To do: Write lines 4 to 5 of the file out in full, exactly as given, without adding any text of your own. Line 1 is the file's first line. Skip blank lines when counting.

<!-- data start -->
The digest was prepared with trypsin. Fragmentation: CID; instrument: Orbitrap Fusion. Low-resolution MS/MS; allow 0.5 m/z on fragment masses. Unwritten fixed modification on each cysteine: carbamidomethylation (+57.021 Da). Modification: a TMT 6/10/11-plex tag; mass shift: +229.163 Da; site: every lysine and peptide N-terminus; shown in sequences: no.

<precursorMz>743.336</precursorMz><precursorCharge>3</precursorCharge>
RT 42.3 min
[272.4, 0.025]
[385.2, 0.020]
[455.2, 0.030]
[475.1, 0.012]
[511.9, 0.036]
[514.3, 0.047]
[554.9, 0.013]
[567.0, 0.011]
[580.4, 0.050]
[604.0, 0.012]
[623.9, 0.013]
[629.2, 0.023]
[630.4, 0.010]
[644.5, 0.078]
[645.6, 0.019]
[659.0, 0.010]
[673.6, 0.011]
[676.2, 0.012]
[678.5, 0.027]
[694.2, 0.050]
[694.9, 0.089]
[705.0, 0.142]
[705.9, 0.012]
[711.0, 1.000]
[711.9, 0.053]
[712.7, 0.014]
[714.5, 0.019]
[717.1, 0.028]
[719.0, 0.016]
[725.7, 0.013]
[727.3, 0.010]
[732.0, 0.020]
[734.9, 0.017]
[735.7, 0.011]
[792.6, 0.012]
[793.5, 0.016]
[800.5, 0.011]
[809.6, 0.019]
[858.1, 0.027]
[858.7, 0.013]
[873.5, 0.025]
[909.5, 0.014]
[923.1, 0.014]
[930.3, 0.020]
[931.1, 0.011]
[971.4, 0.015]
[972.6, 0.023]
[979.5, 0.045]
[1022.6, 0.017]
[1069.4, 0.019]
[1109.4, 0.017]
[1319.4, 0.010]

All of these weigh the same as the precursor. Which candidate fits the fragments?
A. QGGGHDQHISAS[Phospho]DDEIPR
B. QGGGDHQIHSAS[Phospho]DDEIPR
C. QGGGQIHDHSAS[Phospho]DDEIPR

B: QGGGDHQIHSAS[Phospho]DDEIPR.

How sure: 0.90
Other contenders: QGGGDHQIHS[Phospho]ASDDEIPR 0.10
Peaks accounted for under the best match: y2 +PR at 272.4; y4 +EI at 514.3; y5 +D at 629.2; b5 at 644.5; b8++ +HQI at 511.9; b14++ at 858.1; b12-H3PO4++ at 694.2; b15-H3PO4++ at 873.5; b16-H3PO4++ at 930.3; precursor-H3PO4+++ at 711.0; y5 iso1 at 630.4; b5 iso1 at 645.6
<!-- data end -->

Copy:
[272.4, 0.025]
[385.2, 0.020]